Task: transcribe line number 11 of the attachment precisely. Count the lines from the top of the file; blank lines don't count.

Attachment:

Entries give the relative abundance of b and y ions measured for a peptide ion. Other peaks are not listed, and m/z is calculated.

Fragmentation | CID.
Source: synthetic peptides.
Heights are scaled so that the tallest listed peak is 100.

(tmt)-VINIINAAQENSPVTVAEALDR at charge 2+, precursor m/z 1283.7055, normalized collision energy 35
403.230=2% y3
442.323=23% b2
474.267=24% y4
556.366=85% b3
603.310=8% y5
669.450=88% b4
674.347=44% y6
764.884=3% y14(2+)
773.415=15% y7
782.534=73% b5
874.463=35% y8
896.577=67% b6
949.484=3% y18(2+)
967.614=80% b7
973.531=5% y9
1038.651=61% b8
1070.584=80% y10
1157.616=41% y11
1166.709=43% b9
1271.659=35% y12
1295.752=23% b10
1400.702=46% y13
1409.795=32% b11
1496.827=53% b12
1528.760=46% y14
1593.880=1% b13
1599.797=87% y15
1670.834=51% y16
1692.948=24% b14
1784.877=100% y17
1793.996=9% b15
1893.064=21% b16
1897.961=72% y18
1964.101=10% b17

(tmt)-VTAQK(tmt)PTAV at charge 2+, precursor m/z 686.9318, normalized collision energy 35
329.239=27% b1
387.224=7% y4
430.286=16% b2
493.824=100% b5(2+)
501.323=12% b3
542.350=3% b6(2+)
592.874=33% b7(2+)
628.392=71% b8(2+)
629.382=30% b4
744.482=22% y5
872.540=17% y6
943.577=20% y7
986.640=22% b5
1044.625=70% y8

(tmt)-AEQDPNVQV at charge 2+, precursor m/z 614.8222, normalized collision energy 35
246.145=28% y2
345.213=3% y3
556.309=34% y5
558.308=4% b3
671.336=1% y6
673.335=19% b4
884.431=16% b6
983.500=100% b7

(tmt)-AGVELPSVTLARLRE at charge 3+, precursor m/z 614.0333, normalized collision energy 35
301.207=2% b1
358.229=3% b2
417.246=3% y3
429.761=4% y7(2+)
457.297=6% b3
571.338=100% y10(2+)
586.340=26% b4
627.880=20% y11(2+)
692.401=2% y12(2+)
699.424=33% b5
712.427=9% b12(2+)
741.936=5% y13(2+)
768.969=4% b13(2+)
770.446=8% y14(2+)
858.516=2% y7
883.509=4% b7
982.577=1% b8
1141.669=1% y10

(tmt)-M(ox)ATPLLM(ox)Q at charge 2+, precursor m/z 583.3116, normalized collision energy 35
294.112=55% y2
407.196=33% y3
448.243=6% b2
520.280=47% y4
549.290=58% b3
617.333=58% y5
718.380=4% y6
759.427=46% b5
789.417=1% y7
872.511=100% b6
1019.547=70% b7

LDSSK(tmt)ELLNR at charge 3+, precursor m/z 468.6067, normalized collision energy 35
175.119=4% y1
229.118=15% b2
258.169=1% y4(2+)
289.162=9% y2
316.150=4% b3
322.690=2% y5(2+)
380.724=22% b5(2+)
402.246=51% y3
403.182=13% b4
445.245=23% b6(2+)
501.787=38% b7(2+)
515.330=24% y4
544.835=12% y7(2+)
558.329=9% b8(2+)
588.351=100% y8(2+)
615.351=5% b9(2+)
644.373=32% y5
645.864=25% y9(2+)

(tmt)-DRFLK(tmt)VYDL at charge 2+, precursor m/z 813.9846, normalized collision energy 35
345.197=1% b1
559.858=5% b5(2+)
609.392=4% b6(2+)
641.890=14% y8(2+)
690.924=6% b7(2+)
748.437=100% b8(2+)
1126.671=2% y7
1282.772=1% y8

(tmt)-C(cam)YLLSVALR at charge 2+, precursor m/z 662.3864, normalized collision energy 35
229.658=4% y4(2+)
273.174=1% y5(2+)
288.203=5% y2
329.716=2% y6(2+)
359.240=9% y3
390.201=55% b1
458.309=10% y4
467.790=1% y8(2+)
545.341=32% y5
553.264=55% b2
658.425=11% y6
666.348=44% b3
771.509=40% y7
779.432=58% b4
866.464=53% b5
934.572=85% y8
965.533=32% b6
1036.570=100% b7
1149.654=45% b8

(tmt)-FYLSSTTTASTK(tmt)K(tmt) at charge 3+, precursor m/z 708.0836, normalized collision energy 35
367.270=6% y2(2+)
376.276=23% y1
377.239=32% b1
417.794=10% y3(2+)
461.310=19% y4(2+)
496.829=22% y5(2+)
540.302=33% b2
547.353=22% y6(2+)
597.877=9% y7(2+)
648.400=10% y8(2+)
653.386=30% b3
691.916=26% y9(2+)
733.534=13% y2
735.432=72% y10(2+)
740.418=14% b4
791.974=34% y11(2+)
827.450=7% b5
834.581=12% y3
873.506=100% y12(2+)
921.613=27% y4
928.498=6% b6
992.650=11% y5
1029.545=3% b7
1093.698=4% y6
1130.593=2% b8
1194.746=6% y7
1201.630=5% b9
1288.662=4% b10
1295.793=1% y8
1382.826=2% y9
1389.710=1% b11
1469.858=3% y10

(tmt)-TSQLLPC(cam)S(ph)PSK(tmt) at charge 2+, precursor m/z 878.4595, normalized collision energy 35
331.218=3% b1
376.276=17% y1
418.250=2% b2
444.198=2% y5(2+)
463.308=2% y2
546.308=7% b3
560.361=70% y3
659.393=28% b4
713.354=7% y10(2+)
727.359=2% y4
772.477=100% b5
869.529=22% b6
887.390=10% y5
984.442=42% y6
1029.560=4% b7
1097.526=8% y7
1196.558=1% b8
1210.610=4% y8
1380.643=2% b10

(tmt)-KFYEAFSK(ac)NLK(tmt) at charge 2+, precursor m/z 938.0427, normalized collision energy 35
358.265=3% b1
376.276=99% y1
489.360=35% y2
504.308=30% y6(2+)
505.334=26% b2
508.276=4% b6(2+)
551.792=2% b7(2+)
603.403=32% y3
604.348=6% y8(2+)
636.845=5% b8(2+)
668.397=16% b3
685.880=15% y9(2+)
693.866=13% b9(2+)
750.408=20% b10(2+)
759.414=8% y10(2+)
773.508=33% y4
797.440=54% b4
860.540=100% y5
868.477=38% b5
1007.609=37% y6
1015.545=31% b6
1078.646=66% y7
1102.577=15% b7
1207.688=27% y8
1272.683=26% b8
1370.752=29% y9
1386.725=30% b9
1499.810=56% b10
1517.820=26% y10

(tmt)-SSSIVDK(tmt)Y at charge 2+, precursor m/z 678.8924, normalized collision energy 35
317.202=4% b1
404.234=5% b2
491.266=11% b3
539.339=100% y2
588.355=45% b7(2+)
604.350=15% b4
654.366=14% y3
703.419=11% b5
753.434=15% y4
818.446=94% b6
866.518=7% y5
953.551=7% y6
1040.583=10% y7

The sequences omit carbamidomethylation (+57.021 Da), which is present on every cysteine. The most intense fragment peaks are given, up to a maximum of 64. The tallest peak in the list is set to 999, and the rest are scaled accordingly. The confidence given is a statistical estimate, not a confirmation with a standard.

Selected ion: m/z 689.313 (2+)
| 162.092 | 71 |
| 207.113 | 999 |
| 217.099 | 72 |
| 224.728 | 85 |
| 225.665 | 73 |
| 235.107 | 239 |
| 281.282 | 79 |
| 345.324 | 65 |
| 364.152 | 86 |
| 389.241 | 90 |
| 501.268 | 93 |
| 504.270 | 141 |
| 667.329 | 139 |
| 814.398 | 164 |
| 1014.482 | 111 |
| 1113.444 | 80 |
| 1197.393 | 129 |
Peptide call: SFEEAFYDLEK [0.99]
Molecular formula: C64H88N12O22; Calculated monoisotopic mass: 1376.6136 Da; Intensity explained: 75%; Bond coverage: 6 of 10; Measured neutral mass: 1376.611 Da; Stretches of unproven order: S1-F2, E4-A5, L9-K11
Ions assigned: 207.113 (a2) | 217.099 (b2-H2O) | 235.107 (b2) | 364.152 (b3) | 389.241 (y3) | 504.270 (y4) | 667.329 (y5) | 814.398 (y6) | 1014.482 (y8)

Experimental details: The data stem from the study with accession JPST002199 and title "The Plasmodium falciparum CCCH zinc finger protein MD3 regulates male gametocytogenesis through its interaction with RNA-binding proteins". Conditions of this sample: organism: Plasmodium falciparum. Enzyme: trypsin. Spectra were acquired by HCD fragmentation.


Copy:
669.450=88% b4